Astronomers from around the world put the stars and planets on display for the people of Indianapolis last week.
For the first time, the members of the American Astronomical Society (AAS) hosted events specifically geared toward people from all walks of life during the society's 222nd meeting last week. Scientists teamed up with amateur astronomers from the Indiana Astronomical Society to set up telescopes outside of the Indiana Convention Center in downtown Indianapolis on June 3.
Astronomers and members of the public mingled and peered through about 10 telescopes aimed at Saturn as it rose in the night sky. "Saturn really captures people's imaginations," one AAS member said to another during the event. [See Amazing Night Sky Photos by Stargazers]
A family coming from a graduation ceremony in the convention center stopped by the event when they saw telescopes set up across the street.
"I took an astronomy class in college, but this is probably a new experience for them," said the mother as she pointed to her two small children looking through telescopes on the lawn.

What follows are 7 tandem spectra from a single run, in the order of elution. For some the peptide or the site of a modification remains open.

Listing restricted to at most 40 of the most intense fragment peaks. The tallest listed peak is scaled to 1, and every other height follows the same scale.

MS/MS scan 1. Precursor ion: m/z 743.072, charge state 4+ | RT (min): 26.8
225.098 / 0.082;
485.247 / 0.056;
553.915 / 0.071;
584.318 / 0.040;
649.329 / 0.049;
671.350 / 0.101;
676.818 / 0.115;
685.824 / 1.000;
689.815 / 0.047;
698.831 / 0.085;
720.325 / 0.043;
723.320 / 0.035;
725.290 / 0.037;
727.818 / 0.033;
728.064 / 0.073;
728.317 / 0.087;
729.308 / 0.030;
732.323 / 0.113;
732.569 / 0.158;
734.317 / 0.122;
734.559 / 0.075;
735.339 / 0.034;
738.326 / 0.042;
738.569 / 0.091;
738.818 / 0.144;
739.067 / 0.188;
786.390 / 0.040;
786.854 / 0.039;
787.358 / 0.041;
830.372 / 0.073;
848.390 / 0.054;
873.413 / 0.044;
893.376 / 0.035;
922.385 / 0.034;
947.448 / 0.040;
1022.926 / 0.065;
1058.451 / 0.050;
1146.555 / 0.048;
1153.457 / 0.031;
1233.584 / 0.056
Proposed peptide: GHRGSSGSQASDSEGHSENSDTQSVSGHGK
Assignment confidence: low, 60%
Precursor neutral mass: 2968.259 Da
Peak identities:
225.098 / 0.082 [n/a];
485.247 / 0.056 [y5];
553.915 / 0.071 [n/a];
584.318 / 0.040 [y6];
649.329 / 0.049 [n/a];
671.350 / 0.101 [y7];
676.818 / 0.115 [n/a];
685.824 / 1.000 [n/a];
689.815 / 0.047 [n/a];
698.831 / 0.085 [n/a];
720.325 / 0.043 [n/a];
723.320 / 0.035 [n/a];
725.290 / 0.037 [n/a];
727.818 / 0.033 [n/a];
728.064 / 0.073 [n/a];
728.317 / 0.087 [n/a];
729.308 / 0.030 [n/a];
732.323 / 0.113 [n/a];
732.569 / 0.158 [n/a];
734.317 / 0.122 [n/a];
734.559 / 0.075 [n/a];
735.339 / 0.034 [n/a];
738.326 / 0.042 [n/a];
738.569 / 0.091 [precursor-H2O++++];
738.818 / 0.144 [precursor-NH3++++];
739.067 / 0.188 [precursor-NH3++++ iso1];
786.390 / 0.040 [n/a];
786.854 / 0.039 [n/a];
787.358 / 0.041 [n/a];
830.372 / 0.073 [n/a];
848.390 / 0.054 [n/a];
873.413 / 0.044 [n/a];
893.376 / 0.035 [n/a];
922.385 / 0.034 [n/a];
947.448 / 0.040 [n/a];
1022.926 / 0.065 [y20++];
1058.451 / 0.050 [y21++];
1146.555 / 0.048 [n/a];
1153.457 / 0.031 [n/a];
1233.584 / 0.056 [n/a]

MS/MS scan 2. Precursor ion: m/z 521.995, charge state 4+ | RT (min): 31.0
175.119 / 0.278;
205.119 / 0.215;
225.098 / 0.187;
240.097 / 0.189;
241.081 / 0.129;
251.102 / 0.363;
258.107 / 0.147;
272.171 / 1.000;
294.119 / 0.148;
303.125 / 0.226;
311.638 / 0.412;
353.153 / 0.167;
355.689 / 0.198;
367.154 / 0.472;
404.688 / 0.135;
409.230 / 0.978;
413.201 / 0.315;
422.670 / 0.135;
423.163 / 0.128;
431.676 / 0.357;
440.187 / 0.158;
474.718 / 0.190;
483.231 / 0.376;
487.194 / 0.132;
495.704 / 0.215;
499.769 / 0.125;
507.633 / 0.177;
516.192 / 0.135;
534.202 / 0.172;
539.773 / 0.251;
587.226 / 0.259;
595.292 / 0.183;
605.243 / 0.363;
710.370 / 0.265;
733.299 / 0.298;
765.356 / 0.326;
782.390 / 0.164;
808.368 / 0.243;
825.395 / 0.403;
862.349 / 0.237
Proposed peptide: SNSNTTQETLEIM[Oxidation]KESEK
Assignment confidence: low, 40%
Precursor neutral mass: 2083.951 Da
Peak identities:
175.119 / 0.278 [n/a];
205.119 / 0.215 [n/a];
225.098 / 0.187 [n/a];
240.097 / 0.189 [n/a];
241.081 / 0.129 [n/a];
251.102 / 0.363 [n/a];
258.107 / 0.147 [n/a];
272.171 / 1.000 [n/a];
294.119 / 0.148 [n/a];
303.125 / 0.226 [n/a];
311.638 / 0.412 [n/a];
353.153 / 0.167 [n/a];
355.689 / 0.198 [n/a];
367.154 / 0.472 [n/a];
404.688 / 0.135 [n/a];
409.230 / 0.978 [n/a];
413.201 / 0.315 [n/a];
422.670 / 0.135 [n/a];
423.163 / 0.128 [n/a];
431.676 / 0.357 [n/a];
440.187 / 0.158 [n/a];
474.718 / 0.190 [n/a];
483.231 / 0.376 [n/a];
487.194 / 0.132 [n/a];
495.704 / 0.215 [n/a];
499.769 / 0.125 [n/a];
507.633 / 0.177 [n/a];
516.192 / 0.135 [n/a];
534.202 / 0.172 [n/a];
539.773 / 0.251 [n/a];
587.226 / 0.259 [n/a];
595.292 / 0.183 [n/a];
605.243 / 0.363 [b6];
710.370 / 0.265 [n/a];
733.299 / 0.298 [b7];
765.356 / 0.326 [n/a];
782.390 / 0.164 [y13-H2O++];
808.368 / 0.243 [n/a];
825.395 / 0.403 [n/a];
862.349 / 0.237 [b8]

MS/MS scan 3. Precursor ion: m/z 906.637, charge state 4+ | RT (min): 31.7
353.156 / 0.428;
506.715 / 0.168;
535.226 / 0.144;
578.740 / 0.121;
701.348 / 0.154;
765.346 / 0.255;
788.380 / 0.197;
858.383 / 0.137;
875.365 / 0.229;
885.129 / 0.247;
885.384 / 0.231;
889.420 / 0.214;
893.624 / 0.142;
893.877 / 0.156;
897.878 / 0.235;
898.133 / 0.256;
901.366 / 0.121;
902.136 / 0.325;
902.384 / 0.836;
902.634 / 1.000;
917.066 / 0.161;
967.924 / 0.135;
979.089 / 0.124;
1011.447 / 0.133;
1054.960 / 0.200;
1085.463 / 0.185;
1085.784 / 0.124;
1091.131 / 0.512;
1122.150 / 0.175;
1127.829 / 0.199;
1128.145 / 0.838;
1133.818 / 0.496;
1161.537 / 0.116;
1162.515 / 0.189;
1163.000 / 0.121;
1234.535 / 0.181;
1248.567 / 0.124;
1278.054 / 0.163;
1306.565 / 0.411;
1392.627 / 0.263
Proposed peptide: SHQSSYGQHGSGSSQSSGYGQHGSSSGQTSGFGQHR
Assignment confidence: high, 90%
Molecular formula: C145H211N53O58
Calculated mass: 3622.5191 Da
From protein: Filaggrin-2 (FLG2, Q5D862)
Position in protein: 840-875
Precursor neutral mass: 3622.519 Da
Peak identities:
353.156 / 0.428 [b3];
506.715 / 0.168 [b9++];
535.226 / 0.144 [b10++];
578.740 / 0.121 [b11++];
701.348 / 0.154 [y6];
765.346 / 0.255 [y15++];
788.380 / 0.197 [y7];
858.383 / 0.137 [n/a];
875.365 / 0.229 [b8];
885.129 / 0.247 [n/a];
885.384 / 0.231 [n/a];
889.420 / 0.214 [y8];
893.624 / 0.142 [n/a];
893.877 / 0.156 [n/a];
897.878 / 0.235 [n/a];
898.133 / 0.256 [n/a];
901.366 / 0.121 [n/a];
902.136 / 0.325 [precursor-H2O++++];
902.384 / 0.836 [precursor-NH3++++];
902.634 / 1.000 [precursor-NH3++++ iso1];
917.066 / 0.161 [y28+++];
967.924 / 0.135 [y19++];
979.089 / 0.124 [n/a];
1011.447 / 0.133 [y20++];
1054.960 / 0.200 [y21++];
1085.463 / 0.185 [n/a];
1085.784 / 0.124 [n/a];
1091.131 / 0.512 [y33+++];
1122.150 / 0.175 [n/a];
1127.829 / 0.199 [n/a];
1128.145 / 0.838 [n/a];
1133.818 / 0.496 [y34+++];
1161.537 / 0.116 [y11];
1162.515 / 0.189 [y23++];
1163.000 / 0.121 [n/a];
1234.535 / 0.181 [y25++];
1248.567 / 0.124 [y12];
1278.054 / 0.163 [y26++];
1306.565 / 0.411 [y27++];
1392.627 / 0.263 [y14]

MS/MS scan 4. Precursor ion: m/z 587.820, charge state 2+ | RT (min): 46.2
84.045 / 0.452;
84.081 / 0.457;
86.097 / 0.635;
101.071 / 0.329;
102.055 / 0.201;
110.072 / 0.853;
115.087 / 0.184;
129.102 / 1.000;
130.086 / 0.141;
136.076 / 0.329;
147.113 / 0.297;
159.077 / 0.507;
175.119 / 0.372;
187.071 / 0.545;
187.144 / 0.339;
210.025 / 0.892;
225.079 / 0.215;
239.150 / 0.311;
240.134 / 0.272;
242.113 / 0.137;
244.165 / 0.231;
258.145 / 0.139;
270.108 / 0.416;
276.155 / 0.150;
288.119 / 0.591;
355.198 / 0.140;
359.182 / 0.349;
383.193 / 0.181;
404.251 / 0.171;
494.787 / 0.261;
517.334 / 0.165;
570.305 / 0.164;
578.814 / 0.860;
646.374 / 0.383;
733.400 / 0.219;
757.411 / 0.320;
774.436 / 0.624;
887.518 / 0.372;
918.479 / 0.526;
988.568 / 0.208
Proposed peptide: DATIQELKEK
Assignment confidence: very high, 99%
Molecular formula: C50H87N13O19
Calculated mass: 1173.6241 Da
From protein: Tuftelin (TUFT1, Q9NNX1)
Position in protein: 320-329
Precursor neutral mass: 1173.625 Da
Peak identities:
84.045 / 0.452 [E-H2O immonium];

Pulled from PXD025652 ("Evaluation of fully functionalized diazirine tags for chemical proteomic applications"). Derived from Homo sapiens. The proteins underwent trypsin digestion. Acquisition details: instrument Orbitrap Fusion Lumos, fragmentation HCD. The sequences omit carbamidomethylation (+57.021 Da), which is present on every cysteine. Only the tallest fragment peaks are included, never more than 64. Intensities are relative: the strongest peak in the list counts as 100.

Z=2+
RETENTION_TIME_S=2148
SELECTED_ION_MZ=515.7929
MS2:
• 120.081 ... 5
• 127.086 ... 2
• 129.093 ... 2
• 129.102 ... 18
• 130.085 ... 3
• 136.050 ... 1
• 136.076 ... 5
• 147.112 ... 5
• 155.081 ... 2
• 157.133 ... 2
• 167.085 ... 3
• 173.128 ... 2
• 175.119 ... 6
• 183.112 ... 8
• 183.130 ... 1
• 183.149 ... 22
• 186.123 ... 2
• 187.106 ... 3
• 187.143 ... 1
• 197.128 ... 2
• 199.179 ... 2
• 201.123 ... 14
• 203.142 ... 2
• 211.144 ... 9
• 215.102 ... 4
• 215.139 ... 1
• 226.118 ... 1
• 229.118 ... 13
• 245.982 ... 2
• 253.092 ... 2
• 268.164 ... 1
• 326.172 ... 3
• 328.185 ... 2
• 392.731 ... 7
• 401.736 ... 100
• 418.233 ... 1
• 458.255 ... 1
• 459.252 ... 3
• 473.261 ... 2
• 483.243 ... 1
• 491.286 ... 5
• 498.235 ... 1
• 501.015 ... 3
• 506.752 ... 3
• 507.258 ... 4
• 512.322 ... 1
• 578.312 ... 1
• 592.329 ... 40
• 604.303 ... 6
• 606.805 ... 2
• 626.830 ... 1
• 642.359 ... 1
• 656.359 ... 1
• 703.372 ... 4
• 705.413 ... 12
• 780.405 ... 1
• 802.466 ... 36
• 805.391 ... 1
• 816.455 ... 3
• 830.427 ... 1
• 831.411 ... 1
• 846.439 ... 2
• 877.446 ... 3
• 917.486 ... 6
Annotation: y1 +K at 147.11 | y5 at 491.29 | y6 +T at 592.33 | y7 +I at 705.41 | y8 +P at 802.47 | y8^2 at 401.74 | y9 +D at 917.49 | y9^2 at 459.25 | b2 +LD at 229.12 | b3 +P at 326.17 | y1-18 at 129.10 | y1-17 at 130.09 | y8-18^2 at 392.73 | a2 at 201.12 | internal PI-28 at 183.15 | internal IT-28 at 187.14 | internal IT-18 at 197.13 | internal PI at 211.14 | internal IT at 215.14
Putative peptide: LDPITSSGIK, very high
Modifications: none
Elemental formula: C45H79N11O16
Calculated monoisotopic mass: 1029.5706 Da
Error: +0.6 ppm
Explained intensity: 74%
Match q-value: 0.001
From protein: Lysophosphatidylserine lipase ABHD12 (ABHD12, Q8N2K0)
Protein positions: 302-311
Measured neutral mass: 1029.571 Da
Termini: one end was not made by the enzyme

"This is my first time, I thought it was really cool," said the son after he spied Saturn. "I didn't expect it to be as light. It looked more like a star than a planet."
Some AAS members brought their children out to take part in the fun as well. One young child sporting a mohawk looked through a telescope similar to the one Galileo Galilei used when he observed Saturn for the first time before moving on to a telescope powerful enough to clearly display a few of the ringed wonder's moons.
Mimas — the so called "Death Star" moon orbiting Saturn — was prominently on display with Titan, the planet's largest moon, in the same field of view.
"Did you see the coolest moon?" a dad asked his son before they moved on to a different telescope. "Do you see why they call it the 'Death Star' moon?"
Some stargazers were also treated to a coincidental flyover by the International Space Station during the skywatching session.
The event marked the first time the AAS has invited members of the public to take part in the twice-annual conference. AAS officials invited experts to give half hour talks geared toward a non-scientist audience for two days in Indianapolis.
The lectures ranged in topic from the birth of the universe to possible interstellar destinations for humans in future missions to space. Other talks focused on Pluto's storied history as a planet and nearby exoplanets.